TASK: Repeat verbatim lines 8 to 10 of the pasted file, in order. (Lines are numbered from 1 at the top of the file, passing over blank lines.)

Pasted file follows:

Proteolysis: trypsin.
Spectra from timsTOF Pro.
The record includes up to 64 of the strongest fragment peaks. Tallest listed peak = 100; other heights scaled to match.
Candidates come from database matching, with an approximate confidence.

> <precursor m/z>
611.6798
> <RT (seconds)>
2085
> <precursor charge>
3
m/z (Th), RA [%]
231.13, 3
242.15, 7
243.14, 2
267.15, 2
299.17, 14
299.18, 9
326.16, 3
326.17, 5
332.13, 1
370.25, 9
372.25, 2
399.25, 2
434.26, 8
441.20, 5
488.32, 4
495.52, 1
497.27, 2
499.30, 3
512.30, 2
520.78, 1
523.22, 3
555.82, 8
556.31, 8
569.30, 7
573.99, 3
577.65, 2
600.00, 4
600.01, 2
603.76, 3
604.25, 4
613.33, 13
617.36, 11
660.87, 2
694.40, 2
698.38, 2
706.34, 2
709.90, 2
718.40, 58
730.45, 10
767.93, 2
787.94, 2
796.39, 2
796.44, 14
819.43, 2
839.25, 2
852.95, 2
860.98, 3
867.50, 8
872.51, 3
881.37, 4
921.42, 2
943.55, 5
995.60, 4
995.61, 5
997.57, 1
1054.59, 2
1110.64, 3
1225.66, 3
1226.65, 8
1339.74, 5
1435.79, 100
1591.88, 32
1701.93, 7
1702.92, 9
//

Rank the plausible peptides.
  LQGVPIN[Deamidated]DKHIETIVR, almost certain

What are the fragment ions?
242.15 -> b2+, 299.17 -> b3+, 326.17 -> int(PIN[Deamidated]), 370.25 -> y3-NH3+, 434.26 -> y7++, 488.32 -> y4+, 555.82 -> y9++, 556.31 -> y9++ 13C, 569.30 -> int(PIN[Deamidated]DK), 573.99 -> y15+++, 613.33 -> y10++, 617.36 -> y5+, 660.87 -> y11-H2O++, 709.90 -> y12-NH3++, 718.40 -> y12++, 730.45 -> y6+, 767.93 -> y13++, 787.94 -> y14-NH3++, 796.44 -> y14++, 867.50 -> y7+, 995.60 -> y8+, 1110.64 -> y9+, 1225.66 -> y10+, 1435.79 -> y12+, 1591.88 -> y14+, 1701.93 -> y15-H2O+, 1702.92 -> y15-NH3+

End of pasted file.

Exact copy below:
2085
> <precursor charge>
3